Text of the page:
DholBridport Winter Solstice Festival returns to town in December, promising a lively feast of fun to welcome the shortest day and the return of the light.

Organised for the second year by Afro Celt Sound System and The Imagined Village founder Simon Emmerson, Bridport Electric Palace manager Susan Warren and local writer Margery Hookings, the festival will be held over three days from 21-23 December.

Three Days to Remember

The line-up features the mighty Dhol Foundation on Thursday 21 December, followed the next day by folk superstars and local heroes Show of Hands and, on Saturday, an acclaimed film about lost folk singer Shirley Collins.

All three events take place at the Palace – for full details, including ticket prices and group offers, please call in at the venue in South Street, Bridport Tourist Information Centre or visit electricpalace.org.uk

The Dhol Foundation

The festival kicks off with a return to Bridport for The Dhol Foundation. They got everyone up on their feet at last year’s inaugural festival’s Bollywood Night. They’ll be joined by The Bollywoodettes and Nachda Sansaar dancers, who’ll be taking the audience through their paces with a free Bhangra dance lesson at the start of the evening.

Master Dhol drummer, artistic director and music producer Johnny Kalsi steers the band. The musicians travel the globe with the mission of promoting and exposing the indigenous sounds of the Dhol Drum to the masses.

Performing at major world class events such as the London 2012 Olympic Closing Ceremony, The Queen’s Diamond Coronation Celebration Gala at Buckingham Palace and the Formula 1 Singapore Grand Prix, the Dhol Foundation are Ambassadors of WOMAD & WOMAD International.

Johnny is also a member of Afro Celt Sound System and The Imagined Village.

Always engaging the audience with the full power and energetic performances, The Dhol Foundation are effervescent and wow the crowds with their dynamics, whirling arms and thunderous beats. Their musicality is formed from a rich tapestry of culture, passion and their love for World Music.

While they tour, they absorb influences from collaborators, record them on an album and deliver them on stage.

Show of Hands

On Friday 22 December, Show of Hands will be demonstrating that The Only Way is Wessex in a very special gig which sees them returning to their roots.

Featuring many of the Wessex-based songs that are their trademark, the gig will recall duo Steve Knightley and Phil Beer’s early days when they first performed in West Dorset more than 25 years ago. Their first CD was recorded live in Bridport at the Bull Hotel.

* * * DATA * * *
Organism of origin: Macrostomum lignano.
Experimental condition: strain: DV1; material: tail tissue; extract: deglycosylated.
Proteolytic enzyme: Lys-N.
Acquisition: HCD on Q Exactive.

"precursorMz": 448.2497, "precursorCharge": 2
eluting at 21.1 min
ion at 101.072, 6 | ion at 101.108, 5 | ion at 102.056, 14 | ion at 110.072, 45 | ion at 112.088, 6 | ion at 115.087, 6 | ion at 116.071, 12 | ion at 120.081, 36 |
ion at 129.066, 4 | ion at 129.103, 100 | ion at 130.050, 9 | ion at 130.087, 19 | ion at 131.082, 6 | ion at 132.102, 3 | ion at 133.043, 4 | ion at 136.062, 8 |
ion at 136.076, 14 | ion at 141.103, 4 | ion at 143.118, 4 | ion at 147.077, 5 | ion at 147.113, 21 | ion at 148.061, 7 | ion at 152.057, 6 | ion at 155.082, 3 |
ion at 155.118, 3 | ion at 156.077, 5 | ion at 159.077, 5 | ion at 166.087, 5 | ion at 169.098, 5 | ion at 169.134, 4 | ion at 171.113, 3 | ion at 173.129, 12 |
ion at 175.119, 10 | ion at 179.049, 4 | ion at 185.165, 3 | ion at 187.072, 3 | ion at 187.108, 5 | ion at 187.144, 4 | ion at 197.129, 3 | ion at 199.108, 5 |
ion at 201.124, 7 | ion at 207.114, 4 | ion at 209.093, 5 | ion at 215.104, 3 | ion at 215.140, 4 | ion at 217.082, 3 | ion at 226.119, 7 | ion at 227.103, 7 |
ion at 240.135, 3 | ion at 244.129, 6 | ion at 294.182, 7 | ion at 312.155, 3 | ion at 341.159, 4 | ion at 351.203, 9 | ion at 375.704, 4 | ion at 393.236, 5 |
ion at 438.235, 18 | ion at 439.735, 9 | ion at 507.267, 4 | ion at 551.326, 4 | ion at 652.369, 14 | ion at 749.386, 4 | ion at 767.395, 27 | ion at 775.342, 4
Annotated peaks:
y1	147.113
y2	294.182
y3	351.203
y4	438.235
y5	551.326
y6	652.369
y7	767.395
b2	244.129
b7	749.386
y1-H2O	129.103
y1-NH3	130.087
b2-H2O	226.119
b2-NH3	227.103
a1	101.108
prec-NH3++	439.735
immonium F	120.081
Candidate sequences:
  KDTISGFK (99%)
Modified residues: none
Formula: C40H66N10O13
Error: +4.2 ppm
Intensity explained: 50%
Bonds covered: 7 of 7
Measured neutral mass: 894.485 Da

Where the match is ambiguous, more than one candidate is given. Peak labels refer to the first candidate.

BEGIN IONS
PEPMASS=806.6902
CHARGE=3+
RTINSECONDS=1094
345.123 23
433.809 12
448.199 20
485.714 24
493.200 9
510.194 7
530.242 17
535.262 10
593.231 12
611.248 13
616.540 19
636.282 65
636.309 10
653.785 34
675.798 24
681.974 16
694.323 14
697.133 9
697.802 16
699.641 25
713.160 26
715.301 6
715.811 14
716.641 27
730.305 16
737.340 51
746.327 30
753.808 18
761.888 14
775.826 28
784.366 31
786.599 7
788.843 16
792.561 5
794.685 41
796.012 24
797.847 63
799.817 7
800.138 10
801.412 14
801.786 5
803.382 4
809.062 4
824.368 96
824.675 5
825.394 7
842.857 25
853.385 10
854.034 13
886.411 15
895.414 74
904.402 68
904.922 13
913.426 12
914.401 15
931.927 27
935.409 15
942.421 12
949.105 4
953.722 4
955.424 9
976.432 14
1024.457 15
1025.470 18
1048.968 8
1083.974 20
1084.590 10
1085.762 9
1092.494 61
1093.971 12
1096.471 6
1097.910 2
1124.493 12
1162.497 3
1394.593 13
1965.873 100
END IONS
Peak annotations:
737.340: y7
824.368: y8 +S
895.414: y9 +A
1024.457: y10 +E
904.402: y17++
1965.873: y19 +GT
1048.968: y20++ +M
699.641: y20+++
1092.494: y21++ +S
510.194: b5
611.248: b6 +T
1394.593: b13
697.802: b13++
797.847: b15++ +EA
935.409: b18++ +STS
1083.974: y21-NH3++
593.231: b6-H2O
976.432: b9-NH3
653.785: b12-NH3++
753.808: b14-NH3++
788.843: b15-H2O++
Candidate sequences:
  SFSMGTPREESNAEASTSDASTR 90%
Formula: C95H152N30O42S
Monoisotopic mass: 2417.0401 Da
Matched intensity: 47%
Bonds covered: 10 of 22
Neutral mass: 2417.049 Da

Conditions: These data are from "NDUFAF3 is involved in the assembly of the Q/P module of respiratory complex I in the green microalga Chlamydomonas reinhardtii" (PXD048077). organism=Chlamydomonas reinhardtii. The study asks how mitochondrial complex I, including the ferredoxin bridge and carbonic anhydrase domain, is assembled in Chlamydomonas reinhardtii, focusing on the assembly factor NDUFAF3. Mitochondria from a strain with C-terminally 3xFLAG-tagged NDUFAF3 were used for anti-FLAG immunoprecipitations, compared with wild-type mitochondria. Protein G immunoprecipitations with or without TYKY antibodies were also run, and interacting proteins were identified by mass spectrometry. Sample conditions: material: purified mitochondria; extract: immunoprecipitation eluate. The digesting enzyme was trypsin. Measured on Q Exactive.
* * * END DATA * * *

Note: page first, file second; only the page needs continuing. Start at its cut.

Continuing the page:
Back then they played hundreds of clubs, pubs and music venues within a two-hour radius of Bridport. It was to be the start of a remarkable musical journey. Peter Gabriel called them ‘One of the great English bands’ and with five sell-out Royal Albert Hall shows and numerous BBC folk awards under their belts, the duo is now one of major players on the English folk and roots scene.

Playing high energy, melodic, acoustic music their music draws heavily on the people, stories and landscape of their native Wessex.

The Ballad of Shirley Collins

On Saturday 23 December at 2pm, Bridport Winter Solstice Festival will be showing The Ballad of Shirley Collins, followed by a Q&A with Shirley Collins and the film’s director, Paul Williams.

Widely regarded as the 20th century’s most important singer of English traditional song, Shirley Collins stood at the epicentre of the folk music scene during the 1960s and 70s. But in 1980 she lost her voice in mysterious circumstances, and was forced to retire from musical life.

Rob Curry and Tim Plester’s documentary sets out to explore the story behind the icon, and chronicles Shirley’s battle, at the grand old age of 80, to rediscover that voice she lost so many years previously.

The film offsets this contemporary journey with a more literal one taken from the other end of her life, and makes fertile use of authentic 1959 audio-archive to recount the tale of Shirley’s seminal road-trip around America’s Deep South alongside her then-lover (and pre-eminent ethnomusicologist) Alan Lomax.

Featuring among others the comedian Stewart Lee, the film eschews a straightforward biopic approach and mindfully sidesteps any ‘rockumentary’ talking-heads. Instead, the filmmakers offer a meditative and richly-textured piece of portraiture, one which uses Shirley’s story as a prism through which to explore and reflect upon themes of heritage, posterity and the true ancestral melodies of the people.

It is a film about loss and redemption, about sacrifice, healing and rebirth.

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